By Jef With One F
By Rocks Off
By Chris Lane
By Angelica Leicht
By Corey Deiterman
By Angelica Leicht
By Corey Deiterman
Then the Eagles announced that they would be cutting all record outlets save for Best Buy out of the picture for the first 30 days after the release of the aging band's new DVD. Add that in with the 21st-century indie record store's other woes -- the iPod, Kazaa, street bootleggers and the like -- and it's little wonder that Cactus general manager Quinn Bishop can at times sound pretty apocalyptic in conversation.
First, about that marquee. If you've driven down Shepherd or West Alabama lately, you will have noted that the Alabama center is undergoing a complete remodeling project. Royal Tokyo steak house/sushi bar is moving into the slot closest to Alabama, and PETsMART has already unpacked its aquariums, catnip and dog Frisbees at the other end of the strip. And now Weingarten, speaking through property manager Andrew Kaldis of Kaldis Properties, has suddenly decided that Cactus's 27-year-old marquee just may be too "out of date" for the spiffy "new" strip mall, that it needs to be replaced with a more generic pylon-type sign.
Or at least that's what he told Daily a couple of weeks ago. In a brief, unpleasant conversation with Racket, Kaldis changed his tune. He gruffly told the Press that no decision had been made on the marquee's fate.
If this were just another eyesore billboard, Racket wouldn't be so willing to kick up a preservationist fuss on its behalf. In this case, the marquee is the trademark of a Houston icon, one of the unusual successful small businesses that gives Houston its flavor. In its way, it's like the kitschy old gone-but-not-forgotten U-tote-M signs that once graced our humid landscape with so-tacky-they're-hip neon hints of the Pacific Northwest. Once those went, Houston became a little less, well, Houston.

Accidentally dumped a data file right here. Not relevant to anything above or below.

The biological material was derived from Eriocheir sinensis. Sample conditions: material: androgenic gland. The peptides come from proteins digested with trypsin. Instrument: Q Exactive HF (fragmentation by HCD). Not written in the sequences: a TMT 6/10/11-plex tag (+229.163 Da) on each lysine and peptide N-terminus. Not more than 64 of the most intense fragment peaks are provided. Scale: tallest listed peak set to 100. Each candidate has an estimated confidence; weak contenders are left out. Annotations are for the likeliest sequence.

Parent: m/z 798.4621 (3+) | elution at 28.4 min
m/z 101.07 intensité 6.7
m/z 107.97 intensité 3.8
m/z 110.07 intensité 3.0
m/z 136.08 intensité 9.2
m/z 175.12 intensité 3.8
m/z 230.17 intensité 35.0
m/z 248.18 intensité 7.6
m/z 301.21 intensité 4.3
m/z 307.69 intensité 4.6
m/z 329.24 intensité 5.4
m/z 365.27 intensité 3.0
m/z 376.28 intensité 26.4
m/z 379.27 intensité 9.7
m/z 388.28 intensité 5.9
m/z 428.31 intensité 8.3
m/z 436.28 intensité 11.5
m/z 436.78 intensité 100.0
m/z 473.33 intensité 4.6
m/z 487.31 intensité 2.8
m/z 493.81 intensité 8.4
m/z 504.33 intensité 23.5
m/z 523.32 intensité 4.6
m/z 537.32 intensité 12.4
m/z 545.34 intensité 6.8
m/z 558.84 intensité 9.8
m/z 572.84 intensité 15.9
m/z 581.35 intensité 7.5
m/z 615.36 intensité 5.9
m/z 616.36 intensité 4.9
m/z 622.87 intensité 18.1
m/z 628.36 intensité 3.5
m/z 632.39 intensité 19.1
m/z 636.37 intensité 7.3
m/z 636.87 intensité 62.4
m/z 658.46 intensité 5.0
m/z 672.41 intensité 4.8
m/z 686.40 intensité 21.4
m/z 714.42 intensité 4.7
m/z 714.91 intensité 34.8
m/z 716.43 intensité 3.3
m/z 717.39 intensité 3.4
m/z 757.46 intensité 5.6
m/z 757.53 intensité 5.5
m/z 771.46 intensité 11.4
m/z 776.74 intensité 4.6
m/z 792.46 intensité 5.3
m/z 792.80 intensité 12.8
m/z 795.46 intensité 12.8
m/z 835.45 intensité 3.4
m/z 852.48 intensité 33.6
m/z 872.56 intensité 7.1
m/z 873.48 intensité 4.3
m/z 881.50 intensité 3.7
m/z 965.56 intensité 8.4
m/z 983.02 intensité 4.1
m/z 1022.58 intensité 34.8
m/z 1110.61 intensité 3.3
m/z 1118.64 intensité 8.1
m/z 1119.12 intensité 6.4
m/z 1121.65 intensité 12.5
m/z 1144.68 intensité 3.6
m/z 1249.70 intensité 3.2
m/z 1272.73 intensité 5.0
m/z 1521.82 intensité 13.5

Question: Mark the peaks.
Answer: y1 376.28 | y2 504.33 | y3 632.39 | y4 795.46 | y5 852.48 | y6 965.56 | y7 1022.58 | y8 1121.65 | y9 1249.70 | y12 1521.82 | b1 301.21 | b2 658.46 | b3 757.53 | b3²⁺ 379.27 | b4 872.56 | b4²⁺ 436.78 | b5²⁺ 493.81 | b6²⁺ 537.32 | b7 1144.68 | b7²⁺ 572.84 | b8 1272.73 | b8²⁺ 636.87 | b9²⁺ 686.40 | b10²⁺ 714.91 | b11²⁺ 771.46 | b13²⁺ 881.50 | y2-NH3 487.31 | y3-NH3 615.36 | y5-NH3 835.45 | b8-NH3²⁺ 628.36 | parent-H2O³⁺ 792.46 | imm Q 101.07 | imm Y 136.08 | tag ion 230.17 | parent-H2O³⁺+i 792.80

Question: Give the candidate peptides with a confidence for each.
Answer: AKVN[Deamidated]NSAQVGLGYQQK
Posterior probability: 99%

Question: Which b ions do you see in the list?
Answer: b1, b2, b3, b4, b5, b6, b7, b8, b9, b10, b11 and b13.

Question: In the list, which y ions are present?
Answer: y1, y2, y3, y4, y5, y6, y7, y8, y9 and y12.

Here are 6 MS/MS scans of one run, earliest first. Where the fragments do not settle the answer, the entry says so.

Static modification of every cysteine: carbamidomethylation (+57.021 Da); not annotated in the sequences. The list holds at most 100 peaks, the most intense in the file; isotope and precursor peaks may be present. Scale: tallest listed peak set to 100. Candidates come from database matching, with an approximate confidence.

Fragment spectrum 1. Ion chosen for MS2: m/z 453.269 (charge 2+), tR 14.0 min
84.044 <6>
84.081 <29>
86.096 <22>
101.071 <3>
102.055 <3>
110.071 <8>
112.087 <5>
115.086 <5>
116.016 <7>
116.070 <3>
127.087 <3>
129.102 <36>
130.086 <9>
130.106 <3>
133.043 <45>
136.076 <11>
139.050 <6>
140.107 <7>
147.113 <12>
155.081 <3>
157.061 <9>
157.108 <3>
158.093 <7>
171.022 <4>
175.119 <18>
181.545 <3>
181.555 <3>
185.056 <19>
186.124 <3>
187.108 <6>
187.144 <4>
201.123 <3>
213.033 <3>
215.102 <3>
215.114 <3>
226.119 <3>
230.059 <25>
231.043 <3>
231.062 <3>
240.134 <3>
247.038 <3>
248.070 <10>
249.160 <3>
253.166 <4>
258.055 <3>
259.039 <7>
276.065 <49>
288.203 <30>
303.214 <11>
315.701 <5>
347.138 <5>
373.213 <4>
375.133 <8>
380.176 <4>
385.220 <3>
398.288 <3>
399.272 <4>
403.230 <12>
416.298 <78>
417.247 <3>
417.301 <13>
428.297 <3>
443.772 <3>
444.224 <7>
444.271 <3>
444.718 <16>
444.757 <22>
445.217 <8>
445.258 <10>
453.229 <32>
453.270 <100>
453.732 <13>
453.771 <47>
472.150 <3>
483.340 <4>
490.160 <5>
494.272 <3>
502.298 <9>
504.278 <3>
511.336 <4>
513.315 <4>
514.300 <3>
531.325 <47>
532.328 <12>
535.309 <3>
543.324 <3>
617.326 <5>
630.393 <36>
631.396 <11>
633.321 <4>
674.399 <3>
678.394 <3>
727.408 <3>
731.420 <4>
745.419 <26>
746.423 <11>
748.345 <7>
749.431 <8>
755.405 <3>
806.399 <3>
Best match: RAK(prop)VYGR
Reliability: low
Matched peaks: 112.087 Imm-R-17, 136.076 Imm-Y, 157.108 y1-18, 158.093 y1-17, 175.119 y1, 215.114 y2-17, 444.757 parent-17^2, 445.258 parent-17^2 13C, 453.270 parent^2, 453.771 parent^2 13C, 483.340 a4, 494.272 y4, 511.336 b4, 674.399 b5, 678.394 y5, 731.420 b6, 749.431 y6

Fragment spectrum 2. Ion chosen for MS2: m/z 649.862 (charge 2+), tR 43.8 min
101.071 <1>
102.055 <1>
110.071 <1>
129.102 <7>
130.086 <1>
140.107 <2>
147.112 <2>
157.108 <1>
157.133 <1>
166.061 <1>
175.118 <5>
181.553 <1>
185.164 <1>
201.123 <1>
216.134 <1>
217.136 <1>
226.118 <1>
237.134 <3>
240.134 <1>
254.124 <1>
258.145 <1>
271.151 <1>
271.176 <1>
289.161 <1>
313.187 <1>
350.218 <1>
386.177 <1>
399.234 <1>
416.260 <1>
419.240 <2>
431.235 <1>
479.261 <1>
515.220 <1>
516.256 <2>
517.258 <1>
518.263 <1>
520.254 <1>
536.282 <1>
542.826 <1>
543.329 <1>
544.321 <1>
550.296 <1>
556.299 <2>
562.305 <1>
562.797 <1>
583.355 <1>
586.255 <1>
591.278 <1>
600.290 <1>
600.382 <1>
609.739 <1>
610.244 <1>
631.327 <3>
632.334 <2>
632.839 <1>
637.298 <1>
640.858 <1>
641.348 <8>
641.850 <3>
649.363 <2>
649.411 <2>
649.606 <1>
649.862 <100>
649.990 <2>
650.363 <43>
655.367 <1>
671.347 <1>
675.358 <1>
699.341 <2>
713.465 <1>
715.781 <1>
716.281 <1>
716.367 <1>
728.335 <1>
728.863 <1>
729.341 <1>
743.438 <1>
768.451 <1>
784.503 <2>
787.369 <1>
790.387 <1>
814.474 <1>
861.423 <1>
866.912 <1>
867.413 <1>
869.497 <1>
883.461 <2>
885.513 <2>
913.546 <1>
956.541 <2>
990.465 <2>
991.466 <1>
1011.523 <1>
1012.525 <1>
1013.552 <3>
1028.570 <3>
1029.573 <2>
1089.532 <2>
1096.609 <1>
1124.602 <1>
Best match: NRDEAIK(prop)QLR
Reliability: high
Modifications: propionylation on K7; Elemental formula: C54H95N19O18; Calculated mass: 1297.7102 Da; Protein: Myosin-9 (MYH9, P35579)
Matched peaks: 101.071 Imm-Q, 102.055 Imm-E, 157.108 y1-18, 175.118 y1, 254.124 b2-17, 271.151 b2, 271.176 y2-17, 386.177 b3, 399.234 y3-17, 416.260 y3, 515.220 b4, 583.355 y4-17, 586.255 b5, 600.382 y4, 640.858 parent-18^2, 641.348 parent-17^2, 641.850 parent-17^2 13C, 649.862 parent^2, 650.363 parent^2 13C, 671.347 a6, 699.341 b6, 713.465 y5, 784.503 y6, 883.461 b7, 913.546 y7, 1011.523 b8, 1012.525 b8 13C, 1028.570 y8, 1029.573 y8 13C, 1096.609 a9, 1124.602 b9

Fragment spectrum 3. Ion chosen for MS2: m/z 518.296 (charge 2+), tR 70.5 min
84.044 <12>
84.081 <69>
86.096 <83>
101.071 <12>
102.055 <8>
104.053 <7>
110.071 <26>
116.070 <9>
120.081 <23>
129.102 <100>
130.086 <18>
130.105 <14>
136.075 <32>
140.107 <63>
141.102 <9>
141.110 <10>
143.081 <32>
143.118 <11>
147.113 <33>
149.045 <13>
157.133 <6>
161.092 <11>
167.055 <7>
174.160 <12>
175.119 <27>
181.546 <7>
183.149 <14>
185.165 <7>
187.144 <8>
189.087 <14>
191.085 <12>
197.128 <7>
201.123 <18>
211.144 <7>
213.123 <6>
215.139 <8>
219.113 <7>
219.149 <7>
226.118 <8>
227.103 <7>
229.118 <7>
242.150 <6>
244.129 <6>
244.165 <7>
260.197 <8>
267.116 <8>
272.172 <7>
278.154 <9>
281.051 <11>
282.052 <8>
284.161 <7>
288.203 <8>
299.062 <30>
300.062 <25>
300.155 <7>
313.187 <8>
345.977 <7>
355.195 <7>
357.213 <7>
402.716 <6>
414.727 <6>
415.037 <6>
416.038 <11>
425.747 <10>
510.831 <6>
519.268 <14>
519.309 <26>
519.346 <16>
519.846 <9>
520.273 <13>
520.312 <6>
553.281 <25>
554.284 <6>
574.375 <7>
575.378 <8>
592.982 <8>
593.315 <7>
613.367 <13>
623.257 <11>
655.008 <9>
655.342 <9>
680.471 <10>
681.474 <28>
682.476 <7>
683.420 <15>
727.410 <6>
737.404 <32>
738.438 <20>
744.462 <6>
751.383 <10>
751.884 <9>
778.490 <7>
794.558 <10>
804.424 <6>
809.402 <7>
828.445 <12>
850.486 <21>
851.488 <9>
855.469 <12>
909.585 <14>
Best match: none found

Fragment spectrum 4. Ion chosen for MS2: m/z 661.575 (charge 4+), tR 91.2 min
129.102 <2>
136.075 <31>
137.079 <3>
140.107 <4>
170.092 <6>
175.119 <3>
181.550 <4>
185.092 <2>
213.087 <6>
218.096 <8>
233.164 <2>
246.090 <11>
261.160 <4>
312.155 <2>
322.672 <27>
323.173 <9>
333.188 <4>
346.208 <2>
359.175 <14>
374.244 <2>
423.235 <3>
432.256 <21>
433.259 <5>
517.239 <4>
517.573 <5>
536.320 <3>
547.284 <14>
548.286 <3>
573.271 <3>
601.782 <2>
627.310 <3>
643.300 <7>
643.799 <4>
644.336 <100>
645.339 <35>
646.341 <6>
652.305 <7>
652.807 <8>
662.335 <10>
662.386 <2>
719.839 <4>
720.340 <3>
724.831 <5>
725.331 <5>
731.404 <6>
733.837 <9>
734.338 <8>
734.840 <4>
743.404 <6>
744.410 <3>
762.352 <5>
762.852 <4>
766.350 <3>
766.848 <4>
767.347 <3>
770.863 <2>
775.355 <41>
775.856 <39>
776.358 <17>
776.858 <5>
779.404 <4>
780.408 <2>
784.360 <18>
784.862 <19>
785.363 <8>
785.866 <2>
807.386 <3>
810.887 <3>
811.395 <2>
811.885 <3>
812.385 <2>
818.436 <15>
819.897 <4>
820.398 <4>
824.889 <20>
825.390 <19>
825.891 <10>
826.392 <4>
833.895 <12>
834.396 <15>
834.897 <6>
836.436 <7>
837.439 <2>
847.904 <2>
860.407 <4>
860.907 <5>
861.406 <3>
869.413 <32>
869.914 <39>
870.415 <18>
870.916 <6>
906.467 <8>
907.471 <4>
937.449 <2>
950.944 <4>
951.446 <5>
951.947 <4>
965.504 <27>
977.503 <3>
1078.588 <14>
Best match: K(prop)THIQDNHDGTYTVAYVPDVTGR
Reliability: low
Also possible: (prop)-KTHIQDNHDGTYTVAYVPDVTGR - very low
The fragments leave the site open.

Also, Racket can not count the times he has seen something intriguing, or even touching on the sign -- a new release he had forgotten about, an upcoming in-store, memorials on the deaths of Townes Van Zandt and George Harrison.
Not surprising, Bishop is concerned with what the destruction of the sign will do to his store's bottom line. "We routinely hear comments from our customers about their stopping in just because of what is listed on our marquee," he wrote in a statement sent to Racket on June 5. "It is our contention that this unnecessary change will have a devastating effect on our sales as well as attendance for our weekly events."